You're doing it wrong
Merely naming a branch trunk.
Say you are using Subversion, and you accepted its default directory design, when you made a new repository. That will give you ‘trunk’, ‘tags’ and ‘branches’ as directory names. The mere fact that you have a branch called trunk does not mean you are doing Trunk-Based Development. “We merge branches back to trunk often” can be heard a lot in the industry, and if you are grouping multiple developers on those branches of they not deleted after a couple of days, then it is not the Trunk-Based Development branching model.
Cherry-pick of bug fixes from release branches to the trunk
All your developers are using a trunk and they are doing the right thing with respect to not breaking the build. Your release cadence is infrequent enough to allow you to cut a release branch on a just in time basis and then harden that in the run up to the actual release.
But, if you are fixing bugs on the release branch and merging them down to the trunk you are doing it wrong. There is a chance you might forget to merge it down, and then there is going to be a regression at the next release moment (fresh branch cut from the trunk). Then egg on face, and recriminations.
Bugs should be reproduced and fixed on the trunk, and then cherry-picked to the release branch. A build should happen from that, a second confirmation that the issue has been remediated, and that deployment should go live (perhaps a point release). If you can not reproduce bugs on the trunk (truly rare), then you have permission to go ahead and reproduce it on the release branch, fix it there, and merge back.
Merging rather than cherry-pick to/from a release branch
The developers cut a release branch because their release cadence is low, and they’re hardening and certifying the release there. BUT in the days that lead up to the release, they are also doing general merges up to the release branch from the trunk. That is not right - it seems like they cut the branch on the wrong day. Maybe the business people on the team are pushing too hard to make a date.
Cherry-picking every commit since the branch-cut to the branch from the trunk is the same thing of course.
Duration of ‘short-lived’ feature branches
The short-lived feature branch should only last a day or two and never diverge from the trunk enough so that a merge back is problematic. After the seal of approval from code reviewers and CI daemons, it should be merged back into the trunk. It should be deleted, as proof of convergence. The developer in question may then go ahead and make the next short-lived feature branch for the next story/task they’re doing.
Numbers of developers on ‘short-lived’ feature branches
If there is more that one developer (and the developer’s pairing partner) on the same short-lived feature branch, then that branch is at risk of not being short-lived. It is at risk of being more and more like a release branch under active development, and not short at all.
There is a risk too, that a developer may choose to pull changes to their workstation from a short-lived feature branch rather from the trunk. They may think that the code review for that short-lived feature branch is going to take too long, or they need the changes before they are ready. Unfortunately, there is no way that the current generation of code portals can prevent people pulling changes from non-trunk branches.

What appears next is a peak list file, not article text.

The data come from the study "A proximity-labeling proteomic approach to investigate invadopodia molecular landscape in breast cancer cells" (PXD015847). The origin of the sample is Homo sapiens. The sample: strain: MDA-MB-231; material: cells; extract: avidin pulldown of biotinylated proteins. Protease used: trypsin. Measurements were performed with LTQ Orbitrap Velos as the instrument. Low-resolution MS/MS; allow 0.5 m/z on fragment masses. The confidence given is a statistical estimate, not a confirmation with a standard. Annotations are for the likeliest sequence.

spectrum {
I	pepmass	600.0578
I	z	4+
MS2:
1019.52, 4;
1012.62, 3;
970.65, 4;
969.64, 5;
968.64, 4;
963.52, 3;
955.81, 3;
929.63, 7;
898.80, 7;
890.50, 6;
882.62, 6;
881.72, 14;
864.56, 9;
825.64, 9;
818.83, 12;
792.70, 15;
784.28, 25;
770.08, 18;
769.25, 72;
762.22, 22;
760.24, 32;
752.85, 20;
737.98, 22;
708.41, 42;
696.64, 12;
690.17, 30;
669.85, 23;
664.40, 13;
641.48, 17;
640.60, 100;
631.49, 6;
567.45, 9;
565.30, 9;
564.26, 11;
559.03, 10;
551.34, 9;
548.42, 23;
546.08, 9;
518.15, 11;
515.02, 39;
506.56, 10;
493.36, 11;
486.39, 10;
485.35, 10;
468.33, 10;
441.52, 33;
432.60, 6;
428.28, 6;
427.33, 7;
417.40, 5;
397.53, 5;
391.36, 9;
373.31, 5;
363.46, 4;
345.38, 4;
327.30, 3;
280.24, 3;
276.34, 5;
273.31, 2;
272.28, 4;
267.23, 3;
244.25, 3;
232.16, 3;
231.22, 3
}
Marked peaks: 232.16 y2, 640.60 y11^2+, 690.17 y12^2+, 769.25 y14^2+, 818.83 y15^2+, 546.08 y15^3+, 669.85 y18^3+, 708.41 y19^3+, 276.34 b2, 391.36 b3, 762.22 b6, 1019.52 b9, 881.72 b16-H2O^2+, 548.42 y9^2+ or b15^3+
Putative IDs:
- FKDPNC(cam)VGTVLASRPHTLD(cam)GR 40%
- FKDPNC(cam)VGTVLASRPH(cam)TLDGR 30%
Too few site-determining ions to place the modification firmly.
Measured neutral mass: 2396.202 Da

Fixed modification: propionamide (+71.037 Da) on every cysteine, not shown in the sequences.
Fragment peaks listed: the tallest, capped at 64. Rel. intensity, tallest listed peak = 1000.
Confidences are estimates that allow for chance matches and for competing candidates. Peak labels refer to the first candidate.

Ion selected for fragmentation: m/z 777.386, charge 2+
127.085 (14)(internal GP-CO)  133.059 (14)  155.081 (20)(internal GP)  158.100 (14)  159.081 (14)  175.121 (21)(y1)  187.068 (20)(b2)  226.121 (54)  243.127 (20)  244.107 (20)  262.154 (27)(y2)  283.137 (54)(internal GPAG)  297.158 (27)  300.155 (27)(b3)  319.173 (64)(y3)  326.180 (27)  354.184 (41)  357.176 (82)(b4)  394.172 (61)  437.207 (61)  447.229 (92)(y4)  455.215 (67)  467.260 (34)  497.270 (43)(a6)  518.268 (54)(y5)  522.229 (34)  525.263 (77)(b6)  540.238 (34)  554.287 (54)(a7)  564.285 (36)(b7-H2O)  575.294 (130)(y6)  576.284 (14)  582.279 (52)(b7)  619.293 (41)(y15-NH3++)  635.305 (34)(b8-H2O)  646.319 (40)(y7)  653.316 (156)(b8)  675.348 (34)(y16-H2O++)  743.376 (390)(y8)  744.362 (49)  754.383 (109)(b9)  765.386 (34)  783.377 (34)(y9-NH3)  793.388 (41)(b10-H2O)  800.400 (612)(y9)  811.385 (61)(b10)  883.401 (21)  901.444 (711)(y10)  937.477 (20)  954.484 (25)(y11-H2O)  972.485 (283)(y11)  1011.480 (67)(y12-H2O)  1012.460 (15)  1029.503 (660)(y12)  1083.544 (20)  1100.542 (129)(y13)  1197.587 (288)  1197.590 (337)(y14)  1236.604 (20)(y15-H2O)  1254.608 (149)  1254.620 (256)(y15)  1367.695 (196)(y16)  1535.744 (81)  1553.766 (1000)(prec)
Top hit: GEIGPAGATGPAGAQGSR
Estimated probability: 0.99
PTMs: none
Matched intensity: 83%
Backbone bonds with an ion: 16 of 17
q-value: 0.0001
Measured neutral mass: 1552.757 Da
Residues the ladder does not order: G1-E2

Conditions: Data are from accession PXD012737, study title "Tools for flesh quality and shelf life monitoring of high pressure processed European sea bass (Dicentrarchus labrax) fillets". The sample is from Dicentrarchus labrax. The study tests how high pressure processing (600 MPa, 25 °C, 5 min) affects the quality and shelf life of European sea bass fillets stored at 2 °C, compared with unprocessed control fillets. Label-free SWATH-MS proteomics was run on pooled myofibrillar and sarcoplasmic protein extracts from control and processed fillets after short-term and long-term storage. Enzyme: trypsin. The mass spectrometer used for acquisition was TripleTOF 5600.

Every day not being the same for developers.
Developers take stories or tasks from the backlog, implement them with tests, and push them through code review and quality checks into the shared trunk. They don’t slow down that activity as they get closer to a release date. At least the majority do not. A very small subset of the development team may focus on the release candidates being made from the release branch (if that branch exists at all), and towards fixes in the trunk that will be cherry-picked into that branch. For most of the team, though, every day looks the same. Also proximity to a release does not slow down the rate at which changes are being pushed into the trunk. There is certainly no “code freeze” with Trunk-Based Development, as team leadership focuses on protecting the majority of developers from the distraction of release preparation. If that protection is missing, something needs fine-tuning, and the branching model could be it.
Keeping a single release branch
If you are making a release branch, you should not keep it alive for a series of major releases. You principal mechanism to land code on that branch is the branch creation itself. After that only cherry picks for bug fixes as found. Even then they should diminish over time. If release branches is your model then the reality should be that pressure mounts to create a new release branch (from trunk), and evidence is that there is no more cherry-picks from trunk to the old release branch. In terms of release you might have witnessed releases 1.1, 1.1.1 and 1.1.2 be done from tags on that release branch, but the cherry picks should diminish to zero over time, and activity reconvene around an newer release branch - for the 1.2 release probably.
Merge from one release branch to another release branch
We only merge from trunk to release branches (if we branch at all), and then only a small percentage of the commits to trunk, and only using the cherry-pick method of merging. Sure, two release branches could be in play for short periods of time, but the team should cherry-pick merge from trunk to two different branches. In some VCS tools (Perforce and Subversion) those can be in the same atomic commit, but that is not strictly necessary.
Merge everything back from a release branch at the end of the release branch
Bug fixing on the release branch? If yes, then that is covered above. If you are not doing that then you have no need to merge anything back from the release branch - you can just delete it after you’re sure there will not be any more releases from it.